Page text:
What People are Watching

A question I always ask myself first thing in the morning is what other people are watching on Netflix. Before looking at the newspapers or glancing out the window for some hint at the weather, I just have to know what people are watching. This is why I am so glad that Netflix saw fit to send me a message letting me know what other people are watching in my area.

Netflix defines my area as “United States”. This represents about 2% of the total land area on earth, so while it is not as specific as I hoped, it gives me means of comparison. I was hoping to learn what other people are watching in my neighborhood, and in particular, in the two or three surrounding blocks

According to this top 10 list that Netflix provided me, without my ever having to ask them for it, people are watching:

  • 2 game shows. They call this “reality TV” but these are nothing more than rebranded game shows.
  • a movie (The Stowaway) which seems based on a premise based on a science fiction story called “The Cold Equations” by Tom Godwin. The story was first published in 1954.
  • a kids cartoon show
  • an David Attenborough animal show, which I realize is a redundant way to describe animal shows.
  • 2 sitcoms
  • 3 other dramas

Let’s see, 2 + 1 + 1 + 1 + 2 + 3 = 10. Yup, that’s ten alright.

Netflix was not only kind enough to send me this message today, but they sent me another message with a reminder: “Don’t forget to finish The Crown.” What would I do without these reminders? If Netflix hadn’t prodded me, I might have forgotten that I hadn’t finished The Crown. I might have forgotten that I began to lose interest at the end of Season 3, and pretty much lost complete interest after Season 4 episode 1.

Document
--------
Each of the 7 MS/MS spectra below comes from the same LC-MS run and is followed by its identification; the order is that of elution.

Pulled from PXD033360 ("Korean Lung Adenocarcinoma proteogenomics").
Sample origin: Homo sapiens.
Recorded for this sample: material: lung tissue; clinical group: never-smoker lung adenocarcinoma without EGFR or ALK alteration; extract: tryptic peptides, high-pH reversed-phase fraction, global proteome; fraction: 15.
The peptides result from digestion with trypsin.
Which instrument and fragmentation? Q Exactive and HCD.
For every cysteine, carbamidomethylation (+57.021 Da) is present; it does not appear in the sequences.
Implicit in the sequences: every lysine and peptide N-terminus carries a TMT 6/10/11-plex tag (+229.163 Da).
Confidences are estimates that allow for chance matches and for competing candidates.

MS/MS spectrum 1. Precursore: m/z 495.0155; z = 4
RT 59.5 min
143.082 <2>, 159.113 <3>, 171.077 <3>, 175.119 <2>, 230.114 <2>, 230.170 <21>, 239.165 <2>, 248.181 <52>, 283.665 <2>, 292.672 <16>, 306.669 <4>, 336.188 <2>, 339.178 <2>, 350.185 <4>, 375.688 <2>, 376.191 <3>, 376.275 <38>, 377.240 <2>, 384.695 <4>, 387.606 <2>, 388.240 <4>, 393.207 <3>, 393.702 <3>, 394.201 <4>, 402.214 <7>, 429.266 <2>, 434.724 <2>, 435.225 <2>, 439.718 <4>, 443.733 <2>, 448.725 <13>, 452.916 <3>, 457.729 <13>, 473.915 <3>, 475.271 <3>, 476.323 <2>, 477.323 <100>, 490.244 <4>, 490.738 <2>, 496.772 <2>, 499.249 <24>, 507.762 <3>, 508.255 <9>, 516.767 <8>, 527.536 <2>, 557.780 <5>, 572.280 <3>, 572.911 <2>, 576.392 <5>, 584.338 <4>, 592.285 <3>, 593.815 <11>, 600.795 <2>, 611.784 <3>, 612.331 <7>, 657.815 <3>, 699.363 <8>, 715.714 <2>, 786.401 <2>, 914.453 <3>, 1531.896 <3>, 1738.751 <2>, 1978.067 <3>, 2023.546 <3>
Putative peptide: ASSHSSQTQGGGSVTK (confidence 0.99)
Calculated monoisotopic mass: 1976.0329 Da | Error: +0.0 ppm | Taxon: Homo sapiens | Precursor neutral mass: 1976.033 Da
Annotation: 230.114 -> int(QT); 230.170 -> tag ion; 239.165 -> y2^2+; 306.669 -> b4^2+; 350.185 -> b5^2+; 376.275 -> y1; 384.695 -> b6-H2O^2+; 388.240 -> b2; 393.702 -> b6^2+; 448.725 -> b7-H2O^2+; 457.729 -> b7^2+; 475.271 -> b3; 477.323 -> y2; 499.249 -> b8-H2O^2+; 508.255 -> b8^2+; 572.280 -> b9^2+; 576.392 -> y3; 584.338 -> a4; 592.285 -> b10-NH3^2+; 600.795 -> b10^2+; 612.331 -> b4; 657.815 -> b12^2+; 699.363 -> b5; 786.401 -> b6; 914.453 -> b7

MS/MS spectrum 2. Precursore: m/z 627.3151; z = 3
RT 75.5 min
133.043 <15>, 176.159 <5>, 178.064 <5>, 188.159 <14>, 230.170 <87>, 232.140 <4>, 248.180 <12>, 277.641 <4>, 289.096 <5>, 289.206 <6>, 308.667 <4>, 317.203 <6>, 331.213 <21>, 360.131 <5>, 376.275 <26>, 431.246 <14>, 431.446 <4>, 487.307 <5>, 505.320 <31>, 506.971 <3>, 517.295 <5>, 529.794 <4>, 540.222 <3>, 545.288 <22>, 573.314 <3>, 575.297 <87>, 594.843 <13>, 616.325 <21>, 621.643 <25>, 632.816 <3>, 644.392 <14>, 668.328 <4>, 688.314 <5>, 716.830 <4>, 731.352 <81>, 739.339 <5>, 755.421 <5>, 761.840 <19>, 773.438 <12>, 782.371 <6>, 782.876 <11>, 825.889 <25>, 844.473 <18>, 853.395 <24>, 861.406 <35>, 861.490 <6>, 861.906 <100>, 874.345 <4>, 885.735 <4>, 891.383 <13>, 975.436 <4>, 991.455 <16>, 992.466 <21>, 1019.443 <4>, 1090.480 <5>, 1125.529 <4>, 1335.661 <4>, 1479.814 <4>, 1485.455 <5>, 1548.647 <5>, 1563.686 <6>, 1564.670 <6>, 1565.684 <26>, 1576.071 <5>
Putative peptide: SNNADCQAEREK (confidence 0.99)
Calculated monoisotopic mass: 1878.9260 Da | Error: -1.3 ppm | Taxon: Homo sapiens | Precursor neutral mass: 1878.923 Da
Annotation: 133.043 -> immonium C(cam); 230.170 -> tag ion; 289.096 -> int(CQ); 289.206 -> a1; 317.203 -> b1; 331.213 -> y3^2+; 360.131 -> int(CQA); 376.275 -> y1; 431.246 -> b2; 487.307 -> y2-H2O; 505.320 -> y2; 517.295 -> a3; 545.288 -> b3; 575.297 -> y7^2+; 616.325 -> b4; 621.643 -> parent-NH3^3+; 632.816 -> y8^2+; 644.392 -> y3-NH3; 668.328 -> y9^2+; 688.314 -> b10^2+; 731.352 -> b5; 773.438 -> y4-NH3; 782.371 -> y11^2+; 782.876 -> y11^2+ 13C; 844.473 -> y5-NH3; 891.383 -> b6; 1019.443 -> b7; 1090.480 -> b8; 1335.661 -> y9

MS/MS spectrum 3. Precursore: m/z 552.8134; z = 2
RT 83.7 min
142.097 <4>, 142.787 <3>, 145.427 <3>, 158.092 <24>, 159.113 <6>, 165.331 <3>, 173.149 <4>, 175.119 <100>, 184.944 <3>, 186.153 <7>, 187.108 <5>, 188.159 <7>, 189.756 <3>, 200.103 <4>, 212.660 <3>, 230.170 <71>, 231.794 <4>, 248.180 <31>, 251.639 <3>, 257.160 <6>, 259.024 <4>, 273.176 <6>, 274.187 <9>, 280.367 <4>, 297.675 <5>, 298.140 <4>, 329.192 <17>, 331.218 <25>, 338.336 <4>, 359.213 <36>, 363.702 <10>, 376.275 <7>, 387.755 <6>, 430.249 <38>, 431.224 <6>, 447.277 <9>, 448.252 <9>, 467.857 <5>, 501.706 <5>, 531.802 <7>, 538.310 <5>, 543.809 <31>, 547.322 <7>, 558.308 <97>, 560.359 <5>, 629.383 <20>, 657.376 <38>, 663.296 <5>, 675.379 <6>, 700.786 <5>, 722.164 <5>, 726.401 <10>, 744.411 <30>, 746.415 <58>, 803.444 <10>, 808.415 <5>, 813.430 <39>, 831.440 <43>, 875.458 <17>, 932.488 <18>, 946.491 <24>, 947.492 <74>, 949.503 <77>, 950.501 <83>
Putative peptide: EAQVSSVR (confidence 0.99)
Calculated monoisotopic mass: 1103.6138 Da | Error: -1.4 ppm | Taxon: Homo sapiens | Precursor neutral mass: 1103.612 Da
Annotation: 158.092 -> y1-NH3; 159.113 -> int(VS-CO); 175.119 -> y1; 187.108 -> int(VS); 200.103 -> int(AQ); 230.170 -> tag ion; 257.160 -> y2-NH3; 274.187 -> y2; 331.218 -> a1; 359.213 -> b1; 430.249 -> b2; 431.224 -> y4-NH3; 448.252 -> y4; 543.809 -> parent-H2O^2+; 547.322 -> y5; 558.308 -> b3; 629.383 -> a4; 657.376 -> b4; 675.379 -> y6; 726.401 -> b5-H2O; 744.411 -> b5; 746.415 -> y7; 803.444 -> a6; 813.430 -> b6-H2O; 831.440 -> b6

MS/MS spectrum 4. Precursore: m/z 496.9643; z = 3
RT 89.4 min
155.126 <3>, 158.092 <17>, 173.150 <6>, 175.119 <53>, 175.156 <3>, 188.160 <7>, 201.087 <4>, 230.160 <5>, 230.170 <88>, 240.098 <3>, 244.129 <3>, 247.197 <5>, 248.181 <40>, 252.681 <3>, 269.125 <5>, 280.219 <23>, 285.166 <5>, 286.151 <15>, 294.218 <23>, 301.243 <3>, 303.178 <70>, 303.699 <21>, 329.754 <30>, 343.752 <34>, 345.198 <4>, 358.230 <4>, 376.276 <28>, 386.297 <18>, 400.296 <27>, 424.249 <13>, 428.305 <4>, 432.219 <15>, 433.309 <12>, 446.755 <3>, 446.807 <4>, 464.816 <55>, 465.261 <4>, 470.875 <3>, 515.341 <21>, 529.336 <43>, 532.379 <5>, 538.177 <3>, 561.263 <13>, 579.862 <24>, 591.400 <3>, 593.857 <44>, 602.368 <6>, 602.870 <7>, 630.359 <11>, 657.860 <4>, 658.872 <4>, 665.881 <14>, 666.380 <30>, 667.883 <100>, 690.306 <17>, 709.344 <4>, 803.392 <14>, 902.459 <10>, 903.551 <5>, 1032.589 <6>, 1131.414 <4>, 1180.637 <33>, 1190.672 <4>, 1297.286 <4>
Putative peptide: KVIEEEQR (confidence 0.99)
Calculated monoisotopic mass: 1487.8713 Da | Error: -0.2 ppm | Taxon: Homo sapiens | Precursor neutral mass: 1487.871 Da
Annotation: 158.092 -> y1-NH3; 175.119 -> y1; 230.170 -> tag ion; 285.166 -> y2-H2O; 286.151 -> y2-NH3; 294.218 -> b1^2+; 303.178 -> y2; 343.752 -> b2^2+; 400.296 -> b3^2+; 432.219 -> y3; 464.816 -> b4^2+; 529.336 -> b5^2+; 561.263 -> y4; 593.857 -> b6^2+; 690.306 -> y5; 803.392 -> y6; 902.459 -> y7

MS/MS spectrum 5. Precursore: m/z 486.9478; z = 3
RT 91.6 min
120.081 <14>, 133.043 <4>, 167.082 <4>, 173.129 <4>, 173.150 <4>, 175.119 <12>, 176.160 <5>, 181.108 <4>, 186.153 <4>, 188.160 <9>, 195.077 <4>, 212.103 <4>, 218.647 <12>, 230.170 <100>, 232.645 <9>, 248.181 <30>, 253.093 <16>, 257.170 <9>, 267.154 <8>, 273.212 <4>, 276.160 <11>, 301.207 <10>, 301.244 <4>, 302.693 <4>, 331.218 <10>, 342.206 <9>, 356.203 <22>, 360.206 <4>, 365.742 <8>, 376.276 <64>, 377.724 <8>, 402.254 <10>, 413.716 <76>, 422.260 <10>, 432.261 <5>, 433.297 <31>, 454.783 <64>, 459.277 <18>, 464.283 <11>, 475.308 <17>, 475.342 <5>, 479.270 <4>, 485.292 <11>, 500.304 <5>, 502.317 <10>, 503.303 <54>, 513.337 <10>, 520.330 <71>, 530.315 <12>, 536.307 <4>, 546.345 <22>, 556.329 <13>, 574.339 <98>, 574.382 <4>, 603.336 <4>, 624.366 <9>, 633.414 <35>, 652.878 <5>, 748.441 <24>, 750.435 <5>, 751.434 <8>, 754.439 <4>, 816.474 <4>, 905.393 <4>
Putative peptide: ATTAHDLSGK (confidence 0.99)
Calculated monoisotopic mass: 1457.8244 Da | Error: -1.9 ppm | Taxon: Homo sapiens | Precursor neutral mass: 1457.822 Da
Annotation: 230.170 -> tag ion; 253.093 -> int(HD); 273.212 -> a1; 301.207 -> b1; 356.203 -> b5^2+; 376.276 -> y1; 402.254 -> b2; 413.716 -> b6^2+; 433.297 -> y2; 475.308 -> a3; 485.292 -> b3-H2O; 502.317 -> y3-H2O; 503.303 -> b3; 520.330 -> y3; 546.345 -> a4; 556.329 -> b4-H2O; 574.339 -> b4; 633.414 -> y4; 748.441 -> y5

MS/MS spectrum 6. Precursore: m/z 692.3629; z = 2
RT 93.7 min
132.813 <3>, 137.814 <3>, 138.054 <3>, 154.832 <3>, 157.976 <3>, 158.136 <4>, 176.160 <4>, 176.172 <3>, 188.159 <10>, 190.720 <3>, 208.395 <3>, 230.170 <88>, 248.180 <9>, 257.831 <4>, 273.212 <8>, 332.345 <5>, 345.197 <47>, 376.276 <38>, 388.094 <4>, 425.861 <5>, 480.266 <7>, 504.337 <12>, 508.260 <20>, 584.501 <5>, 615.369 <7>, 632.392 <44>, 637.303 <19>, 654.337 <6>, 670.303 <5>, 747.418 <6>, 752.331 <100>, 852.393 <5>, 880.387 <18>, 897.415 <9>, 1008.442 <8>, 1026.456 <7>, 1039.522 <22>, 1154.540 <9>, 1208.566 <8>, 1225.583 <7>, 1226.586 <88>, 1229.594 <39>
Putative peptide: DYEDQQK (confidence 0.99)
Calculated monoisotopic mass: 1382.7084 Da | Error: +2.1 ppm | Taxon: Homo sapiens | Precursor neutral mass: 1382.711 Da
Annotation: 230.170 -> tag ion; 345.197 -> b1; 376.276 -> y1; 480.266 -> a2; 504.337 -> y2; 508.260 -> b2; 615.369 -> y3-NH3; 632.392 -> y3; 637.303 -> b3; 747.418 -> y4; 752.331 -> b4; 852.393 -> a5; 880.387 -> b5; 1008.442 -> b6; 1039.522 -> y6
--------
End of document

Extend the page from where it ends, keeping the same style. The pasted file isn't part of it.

It is nice to know that part of the fees I pay to Netflix are used to tell me what other people in my area are watching, and reminding me to finish watching things that I haven’t finished. I think this, as opposed to producing good television, is an excellent use of money.

Taking a few minutes out of my day to see what people living in the 3.797 million square miles we share in the United States has its uses. It reminds me that (a) I am not missing anything, and (b) my time is better spent doing things I enjoy than watching things that other people are watching just because they are watching them. It’s reassuring to know that the few seconds I waste looking at what other people are watching represent hours saved by not having to watch the shows themselves. Was it Douglas Adams who wrote about the device that watches television for you? Netflix’s kind message reminds me that there are hundreds of millions of people watching TV for me.

Being mildly prodded to finish watch a series that I’d already started is a different matter. If I don’t like a book, I give it up as soon as I recognize I don’t like it. There are too many other books in the world I want to read to waste much time on one that I don’t like. If I was still in school and had to read the book whether I liked it or not, that would be one thing. But I am not in school. No one is grading me on whether or not I finish The Crown (except perhaps a Netflix algorithm). I’ve moved onto other, more enjoyable things.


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